other countries and regions, perhaps, where those bigwigs may happen
to have great business deals going on.
To be sure, Jack stands apart from the heads of some other social-media giants. When confronted with their hypocrisies, they prefer to retreat behind the walls of their mansions. Jack Dorsey, who encourages Twitter users to think of him just as “Jack” – a buddy, a pal – takes another approach. More on that next week.
As if America’s colleges – especially those in the University of California system – weren’t already in the grip of far-left political ideas, members of the Revolutionary Communist Party of America targeted UCLA earlier this month with an aggressive recruiting campaign. As Arik Schneider reported at Campus Reform, they descended upon the campus dorms, where they “set up signs, handed out flyers, and wrote out chalk markings.” They ignored orders to cease and desist, staying at the dorms for hours spreading their call for “an actual overthrow of the system” through an armed “proletarian revolution” and replacement of the current government a “New Socialist Republic of North America.”
Of course if you’re a regular reader of this site you know who would be in charge of that “socialist republic”: Bob Avakian, who, as we’ve seen, started his career as a Stalin- and Mao-loving community organizer in northern California, where he tried to win workers over to Communism. In 1968, he and some pals founded the Revolutionary Union, which a few years later, under his sole leadership, became the RCP. Avakian is the real deal: visiting China in the midst of the Cultural Revolution, when millions were being executed by the state for the crime of ideological impurity, he pronounced it “wondrous”; in the decades since Mao’s death, Avakian and his party have persistently proclaimed Mao’s – and Stalin’s – greatness and, bemoaning the collapse of the Soviet Union and the watering-down of Chinese Communism, have declared that they, the RCP, are Communism’s true torch-bearers, and that Bob himself is Stalin’s and Mao’s natural heir.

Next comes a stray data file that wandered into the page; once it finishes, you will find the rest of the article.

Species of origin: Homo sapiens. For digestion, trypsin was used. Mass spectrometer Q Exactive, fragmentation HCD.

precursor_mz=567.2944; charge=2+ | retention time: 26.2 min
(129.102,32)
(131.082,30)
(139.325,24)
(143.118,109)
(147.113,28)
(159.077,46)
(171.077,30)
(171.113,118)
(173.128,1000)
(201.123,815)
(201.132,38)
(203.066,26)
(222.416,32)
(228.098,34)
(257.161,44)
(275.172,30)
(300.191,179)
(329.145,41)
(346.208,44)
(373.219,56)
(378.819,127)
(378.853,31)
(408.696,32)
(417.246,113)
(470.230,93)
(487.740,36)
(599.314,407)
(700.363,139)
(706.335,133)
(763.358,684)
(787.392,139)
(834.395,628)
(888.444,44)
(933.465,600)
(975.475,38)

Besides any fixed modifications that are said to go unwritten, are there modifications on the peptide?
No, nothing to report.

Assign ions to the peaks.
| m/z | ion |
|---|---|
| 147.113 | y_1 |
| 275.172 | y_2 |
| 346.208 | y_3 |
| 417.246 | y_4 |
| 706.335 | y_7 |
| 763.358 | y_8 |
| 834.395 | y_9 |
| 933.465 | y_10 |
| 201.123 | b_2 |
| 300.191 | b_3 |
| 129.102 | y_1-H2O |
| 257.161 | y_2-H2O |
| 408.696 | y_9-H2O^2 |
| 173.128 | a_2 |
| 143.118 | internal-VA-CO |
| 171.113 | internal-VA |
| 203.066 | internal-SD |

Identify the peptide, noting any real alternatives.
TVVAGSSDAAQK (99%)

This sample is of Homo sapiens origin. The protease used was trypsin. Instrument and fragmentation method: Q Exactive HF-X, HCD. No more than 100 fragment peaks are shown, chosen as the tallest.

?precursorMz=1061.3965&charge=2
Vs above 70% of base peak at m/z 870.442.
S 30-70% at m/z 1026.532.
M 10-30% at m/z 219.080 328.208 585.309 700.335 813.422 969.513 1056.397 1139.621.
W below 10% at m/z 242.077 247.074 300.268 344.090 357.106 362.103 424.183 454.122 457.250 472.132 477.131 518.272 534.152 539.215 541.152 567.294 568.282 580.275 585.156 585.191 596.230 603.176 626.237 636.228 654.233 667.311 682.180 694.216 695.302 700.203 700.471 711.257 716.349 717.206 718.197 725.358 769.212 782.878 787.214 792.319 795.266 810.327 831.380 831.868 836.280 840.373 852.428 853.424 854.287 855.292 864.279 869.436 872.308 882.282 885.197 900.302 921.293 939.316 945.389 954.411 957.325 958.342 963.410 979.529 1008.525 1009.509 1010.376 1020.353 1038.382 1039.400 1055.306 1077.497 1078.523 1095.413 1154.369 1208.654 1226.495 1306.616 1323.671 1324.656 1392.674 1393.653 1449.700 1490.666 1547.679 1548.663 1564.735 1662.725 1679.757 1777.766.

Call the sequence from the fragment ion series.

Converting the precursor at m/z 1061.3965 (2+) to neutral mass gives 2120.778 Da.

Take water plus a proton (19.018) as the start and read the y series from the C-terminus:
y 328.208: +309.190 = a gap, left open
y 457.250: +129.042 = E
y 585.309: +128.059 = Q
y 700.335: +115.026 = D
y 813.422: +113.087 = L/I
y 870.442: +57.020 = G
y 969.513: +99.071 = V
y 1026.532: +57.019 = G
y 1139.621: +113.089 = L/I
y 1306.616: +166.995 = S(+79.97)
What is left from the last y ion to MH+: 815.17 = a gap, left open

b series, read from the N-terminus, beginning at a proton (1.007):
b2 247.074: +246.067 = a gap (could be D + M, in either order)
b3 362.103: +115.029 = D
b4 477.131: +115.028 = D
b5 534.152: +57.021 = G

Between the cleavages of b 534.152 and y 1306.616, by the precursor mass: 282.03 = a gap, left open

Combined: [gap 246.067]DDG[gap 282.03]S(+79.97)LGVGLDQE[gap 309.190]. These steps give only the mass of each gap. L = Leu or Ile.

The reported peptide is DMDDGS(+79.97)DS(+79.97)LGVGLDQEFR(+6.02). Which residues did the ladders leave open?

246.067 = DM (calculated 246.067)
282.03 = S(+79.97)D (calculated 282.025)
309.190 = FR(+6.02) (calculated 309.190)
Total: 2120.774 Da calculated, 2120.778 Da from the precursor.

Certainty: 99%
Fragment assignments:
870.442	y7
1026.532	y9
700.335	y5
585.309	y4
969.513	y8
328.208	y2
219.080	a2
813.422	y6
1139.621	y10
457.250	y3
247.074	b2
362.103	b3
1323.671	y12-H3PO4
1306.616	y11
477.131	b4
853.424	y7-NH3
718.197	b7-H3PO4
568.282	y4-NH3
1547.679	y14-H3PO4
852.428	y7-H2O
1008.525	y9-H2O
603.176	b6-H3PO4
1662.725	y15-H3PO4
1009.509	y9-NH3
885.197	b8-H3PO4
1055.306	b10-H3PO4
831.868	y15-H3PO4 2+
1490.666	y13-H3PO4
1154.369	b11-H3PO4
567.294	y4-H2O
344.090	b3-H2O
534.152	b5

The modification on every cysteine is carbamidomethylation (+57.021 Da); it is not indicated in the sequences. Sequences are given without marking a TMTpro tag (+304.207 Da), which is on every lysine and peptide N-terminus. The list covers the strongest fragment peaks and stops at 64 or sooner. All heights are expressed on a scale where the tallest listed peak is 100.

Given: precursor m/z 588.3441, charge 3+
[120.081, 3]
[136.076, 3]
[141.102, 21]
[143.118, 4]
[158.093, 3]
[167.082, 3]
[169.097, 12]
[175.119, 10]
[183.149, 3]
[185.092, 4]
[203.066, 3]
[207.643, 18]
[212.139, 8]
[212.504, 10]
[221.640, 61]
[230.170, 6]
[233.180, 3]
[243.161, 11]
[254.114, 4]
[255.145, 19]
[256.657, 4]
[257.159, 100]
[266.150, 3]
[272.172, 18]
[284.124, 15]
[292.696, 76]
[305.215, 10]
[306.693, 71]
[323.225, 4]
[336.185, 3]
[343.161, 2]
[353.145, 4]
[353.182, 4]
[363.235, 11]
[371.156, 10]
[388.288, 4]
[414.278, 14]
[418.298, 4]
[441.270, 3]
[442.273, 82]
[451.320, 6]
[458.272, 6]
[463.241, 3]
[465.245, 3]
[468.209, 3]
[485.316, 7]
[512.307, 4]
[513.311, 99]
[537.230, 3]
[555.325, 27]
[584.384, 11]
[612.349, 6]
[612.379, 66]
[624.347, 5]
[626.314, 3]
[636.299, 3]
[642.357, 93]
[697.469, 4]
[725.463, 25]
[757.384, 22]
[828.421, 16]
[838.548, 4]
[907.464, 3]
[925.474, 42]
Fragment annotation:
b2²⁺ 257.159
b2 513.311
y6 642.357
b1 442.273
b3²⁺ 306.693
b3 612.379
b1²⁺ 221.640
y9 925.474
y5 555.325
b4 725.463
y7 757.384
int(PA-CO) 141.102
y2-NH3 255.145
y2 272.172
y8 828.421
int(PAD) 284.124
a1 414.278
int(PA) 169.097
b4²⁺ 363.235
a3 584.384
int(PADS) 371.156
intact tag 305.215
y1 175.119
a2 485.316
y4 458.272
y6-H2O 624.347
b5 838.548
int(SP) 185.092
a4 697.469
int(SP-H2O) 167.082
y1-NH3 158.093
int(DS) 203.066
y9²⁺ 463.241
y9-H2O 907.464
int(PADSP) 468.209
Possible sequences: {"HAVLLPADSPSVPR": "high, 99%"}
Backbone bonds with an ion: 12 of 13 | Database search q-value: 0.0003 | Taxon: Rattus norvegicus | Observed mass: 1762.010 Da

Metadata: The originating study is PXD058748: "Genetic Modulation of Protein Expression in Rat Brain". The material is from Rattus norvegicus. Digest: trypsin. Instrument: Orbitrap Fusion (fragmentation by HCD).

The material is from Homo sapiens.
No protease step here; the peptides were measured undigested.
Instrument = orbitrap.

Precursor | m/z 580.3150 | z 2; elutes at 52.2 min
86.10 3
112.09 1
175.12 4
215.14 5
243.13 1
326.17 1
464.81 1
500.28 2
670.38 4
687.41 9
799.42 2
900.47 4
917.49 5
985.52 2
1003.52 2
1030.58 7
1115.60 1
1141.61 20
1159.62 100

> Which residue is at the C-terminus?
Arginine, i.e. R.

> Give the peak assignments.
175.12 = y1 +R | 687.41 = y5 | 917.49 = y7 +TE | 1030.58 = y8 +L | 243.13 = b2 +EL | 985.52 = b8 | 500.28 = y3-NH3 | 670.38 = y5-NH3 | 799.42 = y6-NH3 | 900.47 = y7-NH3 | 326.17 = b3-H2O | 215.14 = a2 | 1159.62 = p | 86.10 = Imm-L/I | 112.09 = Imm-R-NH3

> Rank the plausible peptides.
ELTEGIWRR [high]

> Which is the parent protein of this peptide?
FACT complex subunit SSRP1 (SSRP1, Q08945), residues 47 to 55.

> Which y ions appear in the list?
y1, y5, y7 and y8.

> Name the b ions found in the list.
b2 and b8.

If it sounds like a creepy personality cult, that’s because it is. RCP members are typically worshipers at Bob’s throne, proclaiming the urgency of armed insurrection one minute and the greatness of Avakian the next. Yet Bob isn’t just some marginal clown who has given a bunch of losers somebody to look up to and persuaded them to spend their time barging onto college campuses and handing out his flyers. He has friends and admirers whose names you know. A couple of years ago, when he placed an ad in major newspapers protesting Trump’s “Fascist America,” the signatories included actors Ed Asner and Debra Messing, comic Margaret Cho, playwright Eve Ensler, director John Landis, and novelist Alice Walker. Cornel West is a buddy of Bob’s, and Michael Eric Dyson is a fan.